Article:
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Jared Diamond wrote a fascinating book that purports to explain, in a very broad way, the development of civilization. It has several explanations for the development of Eurasian civilization rather than American civilization.

Domesticated Animals: In Eurasia, there were several large domesticated animals, including the cow and horse. This had advantage for animal-powered farming and transportation, as well as infecting the Eurasians with numerous diseases the Americans had no resistance to. Diamond places great importance on diseases in human development, and likens the results of making contact with a more diseased civilization to being digested.

Direction of Expansion It's easier for a civilization to expand in a roughly east-west direction than a north-south direction, since climate is more similar east-to-west (an example would be the lack of horses in South Africa until imported by sea, since they couldn't go by land through the tse-tse fly zone). Eurasia extends more east-west, and America more north-south, as does Africa.

Food Production Wheat is a better grain than corn, in terms of nutrition supplied per unit effort.

There are other factors, but it's at least a well-written book, and superficially plausible.

How accurate, well-supported, and well-regarded is this book?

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Nice question. The book seems to be turning up in several answers. –  apoorv020 Dec 30 '11 at 20:20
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2 Answers 2

The Wikipedia entry on the book is pretty thorough. Guns, Germs, and Steel is definitely controversial, because Diamond is writing from the perspective of an evolutionary biologist, and essentially is arguing that history is if not wholly determined by geography, at least heavily influenced by it.

From the Wikipedia entry:

Guns, Germs and Steel met with a wide range of response, ranging from generally favorable to rejection of its approach. In 1998 it won the Pulitzer Prize for General Non-Fiction, in recognition of its powerful synthesis of many disciplines, and the Royal Society's Rhône-Poulenc Prize for Science Books. The National Geographic Society produced a documentary by the same title based on the book, and it was broadcast on PBS in July 2005.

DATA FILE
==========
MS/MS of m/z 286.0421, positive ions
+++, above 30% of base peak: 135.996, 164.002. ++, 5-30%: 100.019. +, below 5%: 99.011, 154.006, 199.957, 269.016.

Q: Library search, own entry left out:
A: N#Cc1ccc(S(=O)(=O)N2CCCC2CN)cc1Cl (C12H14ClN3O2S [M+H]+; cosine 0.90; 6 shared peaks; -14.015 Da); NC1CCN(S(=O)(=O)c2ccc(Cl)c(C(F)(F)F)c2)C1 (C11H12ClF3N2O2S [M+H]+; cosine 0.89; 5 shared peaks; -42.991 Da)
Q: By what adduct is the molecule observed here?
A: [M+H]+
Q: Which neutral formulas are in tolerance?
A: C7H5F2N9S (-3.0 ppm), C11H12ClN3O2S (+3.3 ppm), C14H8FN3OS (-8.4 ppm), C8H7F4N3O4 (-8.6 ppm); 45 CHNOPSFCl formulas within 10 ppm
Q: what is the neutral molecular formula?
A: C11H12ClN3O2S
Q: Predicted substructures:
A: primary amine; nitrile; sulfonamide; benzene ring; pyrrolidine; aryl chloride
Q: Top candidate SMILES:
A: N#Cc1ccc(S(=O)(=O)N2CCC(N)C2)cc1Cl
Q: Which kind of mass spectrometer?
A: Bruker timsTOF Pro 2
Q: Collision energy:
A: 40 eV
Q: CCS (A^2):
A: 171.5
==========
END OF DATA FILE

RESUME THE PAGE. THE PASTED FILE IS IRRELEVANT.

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Is Diamond an evolutionary biologist? –  Razie Mah Feb 17 at 23:47
It sounds like you want to phrase that question as a statement. Here's how his personal site puts it: "He began his scientific career in physiology and expanded into evolutionary biology and biogeography." - –  Erik Schmidt Feb 18 at 0:15
It was a question? Polymaths are really rare. His site is really great for the subject of the controversy over environmental determinism. Totally stealing it! Strictly speaking his book isn't evolutionary biology, even though it is similar in outlook. So I did want to correct it if he wasn't one. –  Razie Mah Feb 18 at 0:40
I'm glad for your correction, especially coming from someone who is far more versed in the subject matter than I am. You ould have just said "Diamond isn't an evolutionary biologist." The direct approach is fine. –  Erik Schmidt Feb 18 at 4:03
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The book is well supported and well regarded. I want to add a caveat to the above answer, since the Wikipedia page doesn't emphasize this point. He is writing from a viewpoint of environmental determinism. This area of academics is having a bit of a revival right now, but environmental determinism has long been used to explain European (and according to Wikipedia other races as well, depending on the author) absurd and racist theories.
For example: "In the chapter "Water and Earth" (Shuidi 水地), we find statements like "Now the water of [the state of] Qi is forceful, swift and twisting. Therefore its people are greedy, uncouth, and warlike," and "The water of Chu is gentle, yielding, and pure. Therefore its people are lighthearted, resolute, and sure of themselves." Climate determinism is especially famous. "For example, tropical climates were said to cause laziness, relaxed attitudes and promiscuity, while the frequent variability in the weather of the middle latitudes [Europe] led to more determined and driven work ethics."

It's therefore controversial to attempt to use the methodology at all when it may have such serious flaws. However, it is by no means useless, since there are real, quantifiable relationships between geography and development in the case of latitude, climate and access to rivers, ports and other features.

Diamond discusses the controversy on his website in detail here. He rejects the accusation that his theories are only based on geographical determinism.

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